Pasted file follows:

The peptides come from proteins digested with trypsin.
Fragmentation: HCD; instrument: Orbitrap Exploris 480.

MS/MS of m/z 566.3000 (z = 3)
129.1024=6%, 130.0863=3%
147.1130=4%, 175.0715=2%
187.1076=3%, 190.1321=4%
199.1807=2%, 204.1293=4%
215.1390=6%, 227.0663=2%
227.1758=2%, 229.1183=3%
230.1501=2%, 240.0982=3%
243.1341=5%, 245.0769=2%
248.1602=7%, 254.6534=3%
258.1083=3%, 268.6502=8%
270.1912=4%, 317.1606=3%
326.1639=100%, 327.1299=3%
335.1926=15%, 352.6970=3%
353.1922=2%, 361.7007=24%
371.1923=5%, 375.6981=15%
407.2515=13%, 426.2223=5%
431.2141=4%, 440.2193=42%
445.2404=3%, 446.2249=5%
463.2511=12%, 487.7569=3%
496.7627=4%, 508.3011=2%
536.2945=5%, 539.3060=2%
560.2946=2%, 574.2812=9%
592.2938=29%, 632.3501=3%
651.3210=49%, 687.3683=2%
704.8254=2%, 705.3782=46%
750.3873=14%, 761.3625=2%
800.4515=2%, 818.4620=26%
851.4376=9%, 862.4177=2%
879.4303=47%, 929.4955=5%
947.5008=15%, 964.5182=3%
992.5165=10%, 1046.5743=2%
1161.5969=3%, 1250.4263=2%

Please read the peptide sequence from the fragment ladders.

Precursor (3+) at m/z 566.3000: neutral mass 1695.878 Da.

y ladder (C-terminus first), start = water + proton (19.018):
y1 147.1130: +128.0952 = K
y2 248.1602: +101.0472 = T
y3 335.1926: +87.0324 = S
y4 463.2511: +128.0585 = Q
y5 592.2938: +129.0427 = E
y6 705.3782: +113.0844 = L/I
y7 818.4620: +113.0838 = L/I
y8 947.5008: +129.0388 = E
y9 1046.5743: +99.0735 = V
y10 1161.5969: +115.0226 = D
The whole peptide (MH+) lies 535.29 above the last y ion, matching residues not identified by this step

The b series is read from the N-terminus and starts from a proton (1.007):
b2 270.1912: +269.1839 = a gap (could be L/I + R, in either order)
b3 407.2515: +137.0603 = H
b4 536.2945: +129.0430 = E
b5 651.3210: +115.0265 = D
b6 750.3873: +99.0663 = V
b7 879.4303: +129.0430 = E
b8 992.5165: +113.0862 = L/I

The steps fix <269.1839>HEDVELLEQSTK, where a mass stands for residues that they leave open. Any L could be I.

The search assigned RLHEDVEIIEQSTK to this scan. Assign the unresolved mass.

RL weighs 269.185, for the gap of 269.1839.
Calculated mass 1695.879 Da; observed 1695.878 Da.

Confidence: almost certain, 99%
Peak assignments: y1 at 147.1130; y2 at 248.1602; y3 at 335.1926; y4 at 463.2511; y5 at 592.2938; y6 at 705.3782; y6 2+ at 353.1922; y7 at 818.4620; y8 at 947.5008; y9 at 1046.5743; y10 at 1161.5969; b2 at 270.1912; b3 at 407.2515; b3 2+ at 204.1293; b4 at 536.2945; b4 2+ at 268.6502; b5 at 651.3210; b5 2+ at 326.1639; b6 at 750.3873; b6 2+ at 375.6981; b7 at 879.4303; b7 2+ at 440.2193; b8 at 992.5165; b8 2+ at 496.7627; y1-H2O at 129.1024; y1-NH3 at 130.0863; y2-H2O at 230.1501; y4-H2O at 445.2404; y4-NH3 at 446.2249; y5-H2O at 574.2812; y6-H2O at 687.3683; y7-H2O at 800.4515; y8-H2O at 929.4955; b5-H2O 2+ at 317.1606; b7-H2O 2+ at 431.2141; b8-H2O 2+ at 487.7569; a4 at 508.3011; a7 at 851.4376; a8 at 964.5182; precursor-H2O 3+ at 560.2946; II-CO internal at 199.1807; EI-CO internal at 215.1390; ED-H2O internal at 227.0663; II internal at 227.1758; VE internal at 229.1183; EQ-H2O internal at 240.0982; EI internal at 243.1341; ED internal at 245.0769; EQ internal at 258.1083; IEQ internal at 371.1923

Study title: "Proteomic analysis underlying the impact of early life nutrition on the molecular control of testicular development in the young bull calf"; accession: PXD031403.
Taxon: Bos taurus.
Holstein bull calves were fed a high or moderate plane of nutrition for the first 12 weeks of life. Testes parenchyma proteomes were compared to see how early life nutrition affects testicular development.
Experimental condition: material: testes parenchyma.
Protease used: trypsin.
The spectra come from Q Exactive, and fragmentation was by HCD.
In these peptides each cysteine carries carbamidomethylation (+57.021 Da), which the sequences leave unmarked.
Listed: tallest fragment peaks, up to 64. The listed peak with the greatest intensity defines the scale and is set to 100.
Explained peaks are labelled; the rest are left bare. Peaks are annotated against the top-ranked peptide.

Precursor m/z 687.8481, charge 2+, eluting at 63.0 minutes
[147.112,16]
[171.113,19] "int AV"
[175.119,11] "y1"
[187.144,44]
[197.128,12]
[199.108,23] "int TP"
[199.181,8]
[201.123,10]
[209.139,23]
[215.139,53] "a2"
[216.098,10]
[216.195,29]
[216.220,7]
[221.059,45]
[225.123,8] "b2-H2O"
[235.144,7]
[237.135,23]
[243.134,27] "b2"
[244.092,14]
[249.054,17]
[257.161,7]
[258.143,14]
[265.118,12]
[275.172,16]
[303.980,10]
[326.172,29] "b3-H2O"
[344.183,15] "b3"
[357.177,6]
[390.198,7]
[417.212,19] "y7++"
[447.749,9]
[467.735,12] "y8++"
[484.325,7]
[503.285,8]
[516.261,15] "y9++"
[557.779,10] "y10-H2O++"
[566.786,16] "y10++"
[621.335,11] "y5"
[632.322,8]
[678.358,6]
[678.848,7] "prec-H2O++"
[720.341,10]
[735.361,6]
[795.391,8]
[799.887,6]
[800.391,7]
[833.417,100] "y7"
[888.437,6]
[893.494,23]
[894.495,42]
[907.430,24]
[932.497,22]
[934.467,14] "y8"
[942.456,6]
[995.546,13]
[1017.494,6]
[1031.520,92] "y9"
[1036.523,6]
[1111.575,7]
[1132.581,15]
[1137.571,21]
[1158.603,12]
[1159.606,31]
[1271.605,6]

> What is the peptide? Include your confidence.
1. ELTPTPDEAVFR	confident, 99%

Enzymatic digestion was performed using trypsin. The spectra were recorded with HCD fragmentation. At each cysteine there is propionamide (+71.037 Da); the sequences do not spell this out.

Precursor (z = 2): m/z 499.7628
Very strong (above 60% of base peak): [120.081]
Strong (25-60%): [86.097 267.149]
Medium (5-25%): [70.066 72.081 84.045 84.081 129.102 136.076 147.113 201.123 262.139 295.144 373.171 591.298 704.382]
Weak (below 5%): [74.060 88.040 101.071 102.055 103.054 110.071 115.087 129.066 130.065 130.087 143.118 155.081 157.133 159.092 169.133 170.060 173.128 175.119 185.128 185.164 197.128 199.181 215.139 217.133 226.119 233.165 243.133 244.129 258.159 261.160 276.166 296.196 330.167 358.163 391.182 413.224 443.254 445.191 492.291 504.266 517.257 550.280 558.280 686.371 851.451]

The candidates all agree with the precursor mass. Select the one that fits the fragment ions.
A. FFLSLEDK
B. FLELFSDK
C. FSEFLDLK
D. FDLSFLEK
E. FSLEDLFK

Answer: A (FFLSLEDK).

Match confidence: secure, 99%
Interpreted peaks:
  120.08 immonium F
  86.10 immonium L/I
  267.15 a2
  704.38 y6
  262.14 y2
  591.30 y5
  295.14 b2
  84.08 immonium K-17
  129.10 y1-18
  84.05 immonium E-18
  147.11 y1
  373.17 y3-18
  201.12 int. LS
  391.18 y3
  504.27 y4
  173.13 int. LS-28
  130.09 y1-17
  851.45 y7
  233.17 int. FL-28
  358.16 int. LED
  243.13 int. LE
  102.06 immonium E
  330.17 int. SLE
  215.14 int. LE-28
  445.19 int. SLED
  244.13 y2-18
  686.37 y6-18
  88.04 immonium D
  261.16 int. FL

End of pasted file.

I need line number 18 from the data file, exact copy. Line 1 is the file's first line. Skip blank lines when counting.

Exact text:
371.1923=5%, 375.6981=15%